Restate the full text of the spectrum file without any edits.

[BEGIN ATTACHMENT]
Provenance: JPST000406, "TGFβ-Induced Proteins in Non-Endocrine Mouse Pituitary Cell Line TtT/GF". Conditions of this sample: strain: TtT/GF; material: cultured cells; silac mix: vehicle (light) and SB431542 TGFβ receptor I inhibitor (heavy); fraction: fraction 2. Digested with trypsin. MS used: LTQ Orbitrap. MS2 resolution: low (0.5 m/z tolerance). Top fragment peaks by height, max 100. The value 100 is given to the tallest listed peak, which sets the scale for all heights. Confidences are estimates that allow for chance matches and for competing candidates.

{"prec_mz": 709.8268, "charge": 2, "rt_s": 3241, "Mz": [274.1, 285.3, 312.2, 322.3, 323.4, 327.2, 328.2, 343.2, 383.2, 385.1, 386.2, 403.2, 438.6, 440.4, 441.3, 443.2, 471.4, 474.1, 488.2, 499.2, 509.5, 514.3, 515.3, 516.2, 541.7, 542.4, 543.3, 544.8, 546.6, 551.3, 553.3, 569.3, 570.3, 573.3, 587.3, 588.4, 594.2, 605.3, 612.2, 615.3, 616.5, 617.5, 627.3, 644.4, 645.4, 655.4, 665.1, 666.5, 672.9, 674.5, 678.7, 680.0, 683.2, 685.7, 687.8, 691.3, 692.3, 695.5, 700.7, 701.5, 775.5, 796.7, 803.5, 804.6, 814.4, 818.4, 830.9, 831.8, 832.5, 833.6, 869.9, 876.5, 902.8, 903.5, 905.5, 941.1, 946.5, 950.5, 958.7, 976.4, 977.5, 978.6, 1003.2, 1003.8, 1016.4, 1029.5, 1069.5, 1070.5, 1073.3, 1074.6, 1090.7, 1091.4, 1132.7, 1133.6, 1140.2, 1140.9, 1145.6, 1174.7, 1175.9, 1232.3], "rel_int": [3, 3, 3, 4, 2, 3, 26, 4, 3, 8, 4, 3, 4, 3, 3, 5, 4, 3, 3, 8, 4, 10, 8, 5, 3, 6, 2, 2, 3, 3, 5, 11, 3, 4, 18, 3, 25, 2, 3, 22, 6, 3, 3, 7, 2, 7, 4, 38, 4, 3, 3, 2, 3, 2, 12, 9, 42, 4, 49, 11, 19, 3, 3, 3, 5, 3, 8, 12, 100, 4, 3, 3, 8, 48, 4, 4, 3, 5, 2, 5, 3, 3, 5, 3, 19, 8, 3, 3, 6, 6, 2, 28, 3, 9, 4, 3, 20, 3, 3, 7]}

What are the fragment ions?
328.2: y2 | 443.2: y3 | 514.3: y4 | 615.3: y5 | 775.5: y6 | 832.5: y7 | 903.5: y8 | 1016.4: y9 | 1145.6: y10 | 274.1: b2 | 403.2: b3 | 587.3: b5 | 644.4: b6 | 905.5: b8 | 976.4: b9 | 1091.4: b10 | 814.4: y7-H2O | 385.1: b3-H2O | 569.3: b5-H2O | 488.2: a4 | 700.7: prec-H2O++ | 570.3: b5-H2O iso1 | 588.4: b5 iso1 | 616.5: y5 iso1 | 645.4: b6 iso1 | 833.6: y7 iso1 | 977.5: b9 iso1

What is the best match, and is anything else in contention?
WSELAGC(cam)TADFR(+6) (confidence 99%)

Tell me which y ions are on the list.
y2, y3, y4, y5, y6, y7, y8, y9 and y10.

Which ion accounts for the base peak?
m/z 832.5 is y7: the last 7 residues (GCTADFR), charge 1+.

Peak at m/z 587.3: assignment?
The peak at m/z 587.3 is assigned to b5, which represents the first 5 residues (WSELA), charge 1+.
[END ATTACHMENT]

Provenance: JPST000406, "TGFβ-Induced Proteins in Non-Endocrine Mouse Pituitary Cell Line TtT/GF". Conditions of this sample: strain: TtT/GF; material: cultured cells; silac mix: vehicle (light) and SB431542 TGFβ receptor I inhibitor (heavy); fraction: fraction 2. Digested with trypsin. MS used: LTQ Orbitrap. MS2 resolution: low (0.5 m/z tolerance). Top fragment peaks by height, max 100. The value 100 is given to the tallest listed peak, which sets the scale for all heights. Confidences are estimates that allow for chance matches and for competing candidates.

{"prec_mz": 709.8268, "charge": 2, "rt_s": 3241, "Mz": [274.1, 285.3, 312.2, 322.3, 323.4, 327.2, 328.2, 343.2, 383.2, 385.1, 386.2, 403.2, 438.6, 440.4, 441.3, 443.2, 471.4, 474.1, 488.2, 499.2, 509.5, 514.3, 515.3, 516.2, 541.7, 542.4, 543.3, 544.8, 546.6, 551.3, 553.3, 569.3, 570.3, 573.3, 587.3, 588.4, 594.2, 605.3, 612.2, 615.3, 616.5, 617.5, 627.3, 644.4, 645.4, 655.4, 665.1, 666.5, 672.9, 674.5, 678.7, 680.0, 683.2, 685.7, 687.8, 691.3, 692.3, 695.5, 700.7, 701.5, 775.5, 796.7, 803.5, 804.6, 814.4, 818.4, 830.9, 831.8, 832.5, 833.6, 869.9, 876.5, 902.8, 903.5, 905.5, 941.1, 946.5, 950.5, 958.7, 976.4, 977.5, 978.6, 1003.2, 1003.8, 1016.4, 1029.5, 1069.5, 1070.5, 1073.3, 1074.6, 1090.7, 1091.4, 1132.7, 1133.6, 1140.2, 1140.9, 1145.6, 1174.7, 1175.9, 1232.3], "rel_int": [3, 3, 3, 4, 2, 3, 26, 4, 3, 8, 4, 3, 4, 3, 3, 5, 4, 3, 3, 8, 4, 10, 8, 5, 3, 6, 2, 2, 3, 3, 5, 11, 3, 4, 18, 3, 25, 2, 3, 22, 6, 3, 3, 7, 2, 7, 4, 38, 4, 3, 3, 2, 3, 2, 12, 9, 42, 4, 49, 11, 19, 3, 3, 3, 5, 3, 8, 12, 100, 4, 3, 3, 8, 48, 4, 4, 3, 5, 2, 5, 3, 3, 5, 3, 19, 8, 3, 3, 6, 6, 2, 28, 3, 9, 4, 3, 20, 3, 3, 7]}

What are the fragment ions?
328.2: y2 | 443.2: y3 | 514.3: y4 | 615.3: y5 | 775.5: y6 | 832.5: y7 | 903.5: y8 | 1016.4: y9 | 1145.6: y10 | 274.1: b2 | 403.2: b3 | 587.3: b5 | 644.4: b6 | 905.5: b8 | 976.4: b9 | 1091.4: b10 | 814.4: y7-H2O | 385.1: b3-H2O | 569.3: b5-H2O | 488.2: a4 | 700.7: prec-H2O++ | 570.3: b5-H2O iso1 | 588.4: b5 iso1 | 616.5: y5 iso1 | 645.4: b6 iso1 | 833.6: y7 iso1 | 977.5: b9 iso1

What is the best match, and is anything else in contention?
WSELAGC(cam)TADFR(+6) (confidence 99%)

Tell me which y ions are on the list.
y2, y3, y4, y5, y6, y7, y8, y9 and y10.

Which ion accounts for the base peak?
m/z 832.5 is y7: the last 7 residues (GCTADFR), charge 1+.

Peak at m/z 587.3: assignment?
The peak at m/z 587.3 is assigned to b5, which represents the first 5 residues (WSELA), charge 1+.